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Finding my Dharma, aka life purpose.

Since a young age, I have always been an investigator. My mother jokingly says, “Carola, you ask as many questions in a day as your sister does in a year”. Throughout my life, I have had an inner force or, for the neuroscience nerds, my Default Mode Network (a group of brain regions activating during mind-wandering, fantasising and self-referential thoughts) guiding me. I felt I was here with a purpose: to help others and reach greater depths of consciousness. I was lucky to cross the path of inspiring individuals with provoking out-of-the-box ideas who believed in my potential. They shook the ground under my feet. Yet I found new roots. I first trained as a yoga teacher and therapist to help people. I am now ready to bring the investigator out of me to expand my impact - this has led me to the SPI Lab, the research lab behind Inspire the Mind.

Trauma as a Door to Self-realisation

Trauma is not an event - it is the body-mind's response to the event. I believe trauma can be the catalyst for change. Gabor Mate - a well-known Canadian physician who survived the holocaust - argues that healing from trauma can transform into a spiritual experience and bring about awakening. I have inherited a hefty dose of transgenerational trauma. This sorrow translated into me knowing who I did not want to become. Personal and transgenerational trauma has, of course, been challenging. Yet it taught me the value of finding purpose, agency and owning myself. This understanding led me, at 17, to leave Italy, where I was born and raised, for the USA. I came back changed, wiser and knowing Italy was not for me.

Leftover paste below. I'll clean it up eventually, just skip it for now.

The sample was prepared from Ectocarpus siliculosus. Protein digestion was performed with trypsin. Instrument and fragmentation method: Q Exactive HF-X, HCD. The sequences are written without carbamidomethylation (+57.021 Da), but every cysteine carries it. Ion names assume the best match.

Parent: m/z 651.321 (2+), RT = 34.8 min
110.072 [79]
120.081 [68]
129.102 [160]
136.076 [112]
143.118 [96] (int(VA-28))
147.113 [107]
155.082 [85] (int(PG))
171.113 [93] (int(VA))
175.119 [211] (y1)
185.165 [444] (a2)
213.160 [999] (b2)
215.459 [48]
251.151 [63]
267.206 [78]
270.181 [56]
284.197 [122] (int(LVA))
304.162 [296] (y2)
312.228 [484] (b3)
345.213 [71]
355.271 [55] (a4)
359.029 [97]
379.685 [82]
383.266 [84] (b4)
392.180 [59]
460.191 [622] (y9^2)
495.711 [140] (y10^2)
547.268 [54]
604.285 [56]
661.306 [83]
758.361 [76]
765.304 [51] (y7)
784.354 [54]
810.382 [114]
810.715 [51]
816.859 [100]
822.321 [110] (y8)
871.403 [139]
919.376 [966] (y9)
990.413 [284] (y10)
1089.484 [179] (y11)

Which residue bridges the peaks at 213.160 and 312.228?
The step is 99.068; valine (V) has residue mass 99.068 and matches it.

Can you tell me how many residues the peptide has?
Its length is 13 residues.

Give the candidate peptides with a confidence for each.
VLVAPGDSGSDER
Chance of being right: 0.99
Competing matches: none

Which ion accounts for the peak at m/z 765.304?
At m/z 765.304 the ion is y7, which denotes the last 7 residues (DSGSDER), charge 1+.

Happiness as pleasure and purpose

My first idea of purpose was to become a diplomat or humanitarian worker. At 19, I relocated to London to study International Relations and Social Policy and Development. My enrollment in Paul Dolan’s Happiness, Behaviour and Public Policy class at the LSE was pivotal. He changed my life and taught me that happiness is made by pleasure and purpose. What you spend the most time doing in a day must balance both. According to Dolan, money doesn't buy happiness. Instead, health, living in a safe neighbourhood, nature, and not being married is more critical to happiness.

What I learned from Dolan stayed with me. I became a successful growth hacker in the London start-up scene. If you are wondering what a growth hacker is, it is a multi-disciplinary professional often behind start-ups' hyper-growth, tied to business development and marketing. I was good at it, yet I felt no purpose. I often felt empty, sad, paranoid and tired.

In my spare time, I ran a charity, Women for Rwanda. It all started as an action project during my BA. I pitched my final assignment to Aegis Trust, who loved the idea - yet they told me I needed to go to Rwanda to understand. Together with three other classmates, we started planning. Eight months later, two of us conducted ground research in Rwanda. The reality was different than we thought. Much rawer. It brought me plenty of joy and a sense of purpose. I later worked in the charity sector and became aware of its corruption and hypocrisy. The people around me did not mirror the morals that brought me to the profession. I knew this was not my final call. My search for personal purpose continued.